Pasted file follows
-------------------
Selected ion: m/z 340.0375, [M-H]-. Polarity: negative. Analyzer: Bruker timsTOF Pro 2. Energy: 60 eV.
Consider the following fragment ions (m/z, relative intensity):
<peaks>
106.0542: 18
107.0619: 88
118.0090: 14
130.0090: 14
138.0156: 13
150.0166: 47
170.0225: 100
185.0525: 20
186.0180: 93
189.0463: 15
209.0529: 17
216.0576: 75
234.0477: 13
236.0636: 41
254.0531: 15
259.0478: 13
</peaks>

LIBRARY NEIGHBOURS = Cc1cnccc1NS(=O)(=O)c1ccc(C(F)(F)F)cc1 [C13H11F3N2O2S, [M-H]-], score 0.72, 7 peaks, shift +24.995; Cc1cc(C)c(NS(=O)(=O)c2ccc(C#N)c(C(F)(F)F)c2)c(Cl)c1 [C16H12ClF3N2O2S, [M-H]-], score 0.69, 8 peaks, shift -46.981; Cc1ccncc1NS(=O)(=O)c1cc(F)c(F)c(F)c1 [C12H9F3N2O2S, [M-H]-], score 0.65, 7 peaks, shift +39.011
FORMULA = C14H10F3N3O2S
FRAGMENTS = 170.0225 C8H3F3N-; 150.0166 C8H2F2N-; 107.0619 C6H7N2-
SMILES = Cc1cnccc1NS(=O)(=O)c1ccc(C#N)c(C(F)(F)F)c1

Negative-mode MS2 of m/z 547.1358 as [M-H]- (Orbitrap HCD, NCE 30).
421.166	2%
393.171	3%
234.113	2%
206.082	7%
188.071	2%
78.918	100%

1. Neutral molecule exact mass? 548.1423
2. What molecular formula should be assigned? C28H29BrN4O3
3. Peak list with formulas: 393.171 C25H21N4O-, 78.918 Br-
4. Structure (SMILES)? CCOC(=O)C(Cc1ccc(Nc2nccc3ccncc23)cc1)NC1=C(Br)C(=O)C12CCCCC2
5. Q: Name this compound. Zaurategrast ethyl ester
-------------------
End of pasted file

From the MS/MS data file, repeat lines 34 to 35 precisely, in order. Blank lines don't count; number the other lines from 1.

3. Peak list with formulas: 393.171 C25H21N4O-, 78.918 Br-
4. Structure (SMILES)? CCOC(=O)C(Cc1ccc(Nc2nccc3ccncc23)cc1)NC1=C(Br)C(=O)C12CCCCC2